Ways to Encourage Your Kids to Be Grateful This Thanksgiving

Ways to Encourage Your Kids to Be Grateful This Thanksgiving

Thanksgiving is a great time to promote important values such as generosity, kindness, solidarity and gratitude in your children. The problem is that children often want, want, want, with no accountability to feel grateful for what they receive.

I remember that two years ago my oldest daughter started throwing her toys around and stomping her feet because she was tired of them only one hour after opening her gifts. It made me realize that I really have to work on teaching my kids the value of being thankful even at young age. 

  1. Less is more.

    Having plenty of toys for my girls to break in a matter of minutes meant absolutely nothing to them. And although they were gifts, I explained to them about those who are less fortunate. During the course of the last couple of years I had my children give their unwanted toys to children in shelters. I talked to them about kids who never receive toys and many others who do not even have a home. Trust me, your children will fully understand how blessed they are when they see the unfortunate conditions other kids have to put up with.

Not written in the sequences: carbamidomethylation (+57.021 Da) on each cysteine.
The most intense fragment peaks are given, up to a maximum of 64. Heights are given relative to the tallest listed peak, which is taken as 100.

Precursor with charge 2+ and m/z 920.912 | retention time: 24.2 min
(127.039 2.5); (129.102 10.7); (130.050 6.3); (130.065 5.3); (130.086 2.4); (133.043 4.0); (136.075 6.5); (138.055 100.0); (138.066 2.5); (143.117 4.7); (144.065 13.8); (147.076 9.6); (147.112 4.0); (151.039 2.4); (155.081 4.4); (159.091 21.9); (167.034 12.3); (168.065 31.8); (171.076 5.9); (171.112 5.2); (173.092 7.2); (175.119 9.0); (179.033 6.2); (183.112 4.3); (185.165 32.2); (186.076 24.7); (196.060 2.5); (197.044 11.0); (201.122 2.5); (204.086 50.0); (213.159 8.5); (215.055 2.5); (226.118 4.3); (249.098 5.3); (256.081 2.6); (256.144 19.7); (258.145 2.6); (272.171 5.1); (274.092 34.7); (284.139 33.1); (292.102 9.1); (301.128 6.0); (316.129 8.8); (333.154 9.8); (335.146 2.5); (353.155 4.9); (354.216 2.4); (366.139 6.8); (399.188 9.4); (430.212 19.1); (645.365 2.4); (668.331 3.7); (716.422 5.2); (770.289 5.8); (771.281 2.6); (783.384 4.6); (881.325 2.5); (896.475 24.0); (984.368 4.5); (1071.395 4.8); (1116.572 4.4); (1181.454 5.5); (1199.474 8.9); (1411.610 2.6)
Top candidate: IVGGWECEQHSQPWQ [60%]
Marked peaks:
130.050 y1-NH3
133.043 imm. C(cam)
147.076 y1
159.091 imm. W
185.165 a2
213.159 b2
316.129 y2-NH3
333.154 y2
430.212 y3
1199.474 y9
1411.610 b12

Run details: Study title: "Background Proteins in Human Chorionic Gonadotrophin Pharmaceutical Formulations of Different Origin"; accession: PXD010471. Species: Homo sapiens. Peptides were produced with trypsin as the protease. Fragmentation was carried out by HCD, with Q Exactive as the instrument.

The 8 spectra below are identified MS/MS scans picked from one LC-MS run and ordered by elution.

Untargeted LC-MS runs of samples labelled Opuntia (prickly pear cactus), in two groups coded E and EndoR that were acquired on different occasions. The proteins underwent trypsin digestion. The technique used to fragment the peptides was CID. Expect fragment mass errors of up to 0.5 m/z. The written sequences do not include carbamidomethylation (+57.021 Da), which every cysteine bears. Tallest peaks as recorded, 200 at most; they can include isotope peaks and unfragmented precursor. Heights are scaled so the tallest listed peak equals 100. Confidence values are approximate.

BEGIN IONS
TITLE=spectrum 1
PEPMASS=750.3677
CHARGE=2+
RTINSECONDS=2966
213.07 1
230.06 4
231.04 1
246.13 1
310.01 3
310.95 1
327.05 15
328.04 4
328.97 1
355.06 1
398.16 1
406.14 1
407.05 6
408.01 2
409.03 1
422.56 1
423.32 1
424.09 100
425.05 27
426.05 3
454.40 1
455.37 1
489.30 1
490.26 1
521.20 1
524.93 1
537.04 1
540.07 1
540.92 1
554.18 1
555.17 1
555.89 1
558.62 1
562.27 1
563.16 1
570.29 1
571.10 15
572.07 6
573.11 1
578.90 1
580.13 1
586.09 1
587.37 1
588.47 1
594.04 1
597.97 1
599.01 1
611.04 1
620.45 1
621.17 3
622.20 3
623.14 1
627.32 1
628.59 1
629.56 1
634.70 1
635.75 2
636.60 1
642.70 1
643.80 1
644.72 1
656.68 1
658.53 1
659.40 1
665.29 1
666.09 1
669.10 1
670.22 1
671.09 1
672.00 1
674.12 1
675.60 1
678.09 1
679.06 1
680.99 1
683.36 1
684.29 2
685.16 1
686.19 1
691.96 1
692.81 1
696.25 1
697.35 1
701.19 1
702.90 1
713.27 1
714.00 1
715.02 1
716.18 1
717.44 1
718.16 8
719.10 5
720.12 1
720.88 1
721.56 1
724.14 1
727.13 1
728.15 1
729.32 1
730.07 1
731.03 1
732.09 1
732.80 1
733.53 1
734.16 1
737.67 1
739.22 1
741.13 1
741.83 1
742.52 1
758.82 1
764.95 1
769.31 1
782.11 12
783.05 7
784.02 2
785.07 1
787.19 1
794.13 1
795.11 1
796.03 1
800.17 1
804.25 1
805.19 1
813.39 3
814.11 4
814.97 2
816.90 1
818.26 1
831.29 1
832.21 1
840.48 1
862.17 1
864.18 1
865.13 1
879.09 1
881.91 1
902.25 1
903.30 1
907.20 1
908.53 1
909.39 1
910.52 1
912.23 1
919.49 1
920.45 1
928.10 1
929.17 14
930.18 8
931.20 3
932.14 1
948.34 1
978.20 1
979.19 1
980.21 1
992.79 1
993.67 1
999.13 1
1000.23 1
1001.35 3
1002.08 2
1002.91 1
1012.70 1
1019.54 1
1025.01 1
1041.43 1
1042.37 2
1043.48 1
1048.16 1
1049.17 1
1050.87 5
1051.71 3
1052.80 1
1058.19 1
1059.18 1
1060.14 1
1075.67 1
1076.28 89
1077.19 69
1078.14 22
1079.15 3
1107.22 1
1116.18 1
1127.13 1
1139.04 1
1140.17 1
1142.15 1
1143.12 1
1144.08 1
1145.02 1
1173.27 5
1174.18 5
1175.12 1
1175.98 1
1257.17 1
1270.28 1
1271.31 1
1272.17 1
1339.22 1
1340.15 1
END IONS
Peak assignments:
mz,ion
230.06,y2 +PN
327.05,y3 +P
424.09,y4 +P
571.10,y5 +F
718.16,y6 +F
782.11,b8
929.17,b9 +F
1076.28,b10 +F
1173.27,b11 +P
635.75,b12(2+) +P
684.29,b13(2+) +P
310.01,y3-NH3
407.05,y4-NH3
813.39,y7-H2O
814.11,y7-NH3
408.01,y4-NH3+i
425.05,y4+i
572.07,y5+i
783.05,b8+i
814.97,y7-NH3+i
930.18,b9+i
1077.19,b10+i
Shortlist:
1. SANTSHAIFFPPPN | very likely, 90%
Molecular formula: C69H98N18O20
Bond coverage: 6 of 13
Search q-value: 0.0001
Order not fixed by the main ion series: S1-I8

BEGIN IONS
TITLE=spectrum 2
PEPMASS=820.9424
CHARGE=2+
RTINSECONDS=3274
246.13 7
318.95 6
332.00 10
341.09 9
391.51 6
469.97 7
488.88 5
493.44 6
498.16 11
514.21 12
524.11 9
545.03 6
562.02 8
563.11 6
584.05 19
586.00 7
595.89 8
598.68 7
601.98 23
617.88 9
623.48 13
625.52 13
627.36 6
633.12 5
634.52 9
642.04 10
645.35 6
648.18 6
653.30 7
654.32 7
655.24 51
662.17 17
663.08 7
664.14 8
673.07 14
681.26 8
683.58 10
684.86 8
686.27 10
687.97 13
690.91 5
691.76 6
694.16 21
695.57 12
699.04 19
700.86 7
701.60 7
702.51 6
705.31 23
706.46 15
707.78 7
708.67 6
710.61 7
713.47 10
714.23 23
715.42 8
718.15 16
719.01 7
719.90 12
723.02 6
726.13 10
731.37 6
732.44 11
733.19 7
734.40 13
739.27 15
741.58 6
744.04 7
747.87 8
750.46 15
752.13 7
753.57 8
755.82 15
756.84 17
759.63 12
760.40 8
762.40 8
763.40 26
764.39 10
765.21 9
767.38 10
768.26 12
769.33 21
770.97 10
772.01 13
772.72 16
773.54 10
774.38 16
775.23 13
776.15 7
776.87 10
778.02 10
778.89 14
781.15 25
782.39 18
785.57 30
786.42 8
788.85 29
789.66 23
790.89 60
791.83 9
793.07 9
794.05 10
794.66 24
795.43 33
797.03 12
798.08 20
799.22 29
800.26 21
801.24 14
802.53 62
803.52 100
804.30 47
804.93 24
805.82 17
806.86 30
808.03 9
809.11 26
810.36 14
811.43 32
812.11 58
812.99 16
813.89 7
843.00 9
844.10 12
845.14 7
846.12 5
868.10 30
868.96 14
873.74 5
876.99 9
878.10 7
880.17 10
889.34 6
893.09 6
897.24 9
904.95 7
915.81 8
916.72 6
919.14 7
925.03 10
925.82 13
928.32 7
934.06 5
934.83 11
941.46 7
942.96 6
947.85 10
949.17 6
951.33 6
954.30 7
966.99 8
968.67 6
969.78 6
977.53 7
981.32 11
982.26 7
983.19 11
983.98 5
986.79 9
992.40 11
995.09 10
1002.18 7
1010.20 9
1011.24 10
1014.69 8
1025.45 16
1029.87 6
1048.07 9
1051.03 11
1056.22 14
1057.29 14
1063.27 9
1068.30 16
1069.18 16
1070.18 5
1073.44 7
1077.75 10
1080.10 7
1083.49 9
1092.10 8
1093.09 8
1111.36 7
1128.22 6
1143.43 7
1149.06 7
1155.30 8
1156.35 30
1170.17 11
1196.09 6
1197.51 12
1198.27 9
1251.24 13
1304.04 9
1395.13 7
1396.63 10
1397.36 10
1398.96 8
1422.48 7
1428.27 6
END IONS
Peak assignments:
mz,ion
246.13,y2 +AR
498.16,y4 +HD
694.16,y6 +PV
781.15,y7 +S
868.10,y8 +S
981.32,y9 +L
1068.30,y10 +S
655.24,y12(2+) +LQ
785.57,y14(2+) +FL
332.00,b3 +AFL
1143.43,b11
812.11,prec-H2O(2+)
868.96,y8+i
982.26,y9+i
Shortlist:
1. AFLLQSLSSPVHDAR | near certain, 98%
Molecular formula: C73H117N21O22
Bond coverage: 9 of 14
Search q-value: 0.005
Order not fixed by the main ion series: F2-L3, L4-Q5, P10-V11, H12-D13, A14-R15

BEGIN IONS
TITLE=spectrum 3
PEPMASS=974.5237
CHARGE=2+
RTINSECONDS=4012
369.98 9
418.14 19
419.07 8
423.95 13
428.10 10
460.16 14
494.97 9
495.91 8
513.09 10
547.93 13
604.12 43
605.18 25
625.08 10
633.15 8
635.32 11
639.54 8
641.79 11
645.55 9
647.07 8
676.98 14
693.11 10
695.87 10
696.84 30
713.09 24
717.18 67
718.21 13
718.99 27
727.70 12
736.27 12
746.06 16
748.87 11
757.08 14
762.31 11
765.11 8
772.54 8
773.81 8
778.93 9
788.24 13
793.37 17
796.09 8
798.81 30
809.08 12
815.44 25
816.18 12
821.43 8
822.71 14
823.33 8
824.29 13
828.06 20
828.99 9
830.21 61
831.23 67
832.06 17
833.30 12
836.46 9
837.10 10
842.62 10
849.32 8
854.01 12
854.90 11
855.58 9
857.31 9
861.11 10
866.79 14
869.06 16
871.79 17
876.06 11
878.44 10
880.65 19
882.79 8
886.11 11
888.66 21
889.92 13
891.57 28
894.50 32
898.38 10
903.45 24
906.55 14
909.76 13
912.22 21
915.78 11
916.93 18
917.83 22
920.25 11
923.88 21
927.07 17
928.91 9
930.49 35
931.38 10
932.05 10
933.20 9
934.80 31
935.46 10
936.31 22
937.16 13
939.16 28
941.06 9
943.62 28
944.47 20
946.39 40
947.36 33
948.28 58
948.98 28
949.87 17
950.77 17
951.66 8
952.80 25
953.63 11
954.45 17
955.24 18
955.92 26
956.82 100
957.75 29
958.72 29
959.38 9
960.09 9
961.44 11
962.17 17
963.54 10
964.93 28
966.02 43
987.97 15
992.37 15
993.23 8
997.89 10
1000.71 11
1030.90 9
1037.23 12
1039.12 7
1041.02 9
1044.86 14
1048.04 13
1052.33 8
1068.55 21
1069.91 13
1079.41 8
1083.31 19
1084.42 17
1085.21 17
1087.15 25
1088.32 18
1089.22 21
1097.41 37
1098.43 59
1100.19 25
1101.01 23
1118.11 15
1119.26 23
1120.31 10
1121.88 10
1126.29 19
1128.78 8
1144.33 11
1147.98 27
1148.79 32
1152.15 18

2. Wants vs. needs

    A good lesson for younger children is to have them create a wish list of needs vs. wants. Does your child really need 15 to 20 toys for Christmas or birthday? As parents we are sometimes forced to buy everything we can grab out of the toy aisles but we need to reduce and control ourselves before we spoil our children. Have your child make a list of things they really want. Then go through the list, examining everything with your child, and discuss what they could actually use or need and what they can do without. A discussion like this will allow your kids to review the ‘ridiculous’ demands of what they want and open a constructive dialogue on the matter.

  3. Adopt a family.

    Maybe it is not in the budget, but think about adopting a family for Thanksgiving. Have your child choose the toys or clothes to give them. The private conversation about why you are doing it will leave a permanent impression on your kids and make them feel grateful that the circumstances of their lives are very different.

  4. Tasks for change.

    Young children do great job tasks. A task table keeps them on track and is a fun way to help organize and sort out their responsibilities. A great reward is to give them some change since having money means having the ability to buy things and children love to buy things. After having your child work hard to store up a lot of change, you have to choose a gift they want to buy and if they have not made enough money to buy it, explain how they have to continue to earn more money. After all, the hard work will pay out eventually and they will be very grateful when they finally receive their ‘prize’.

  5. Gratitude of a superhero.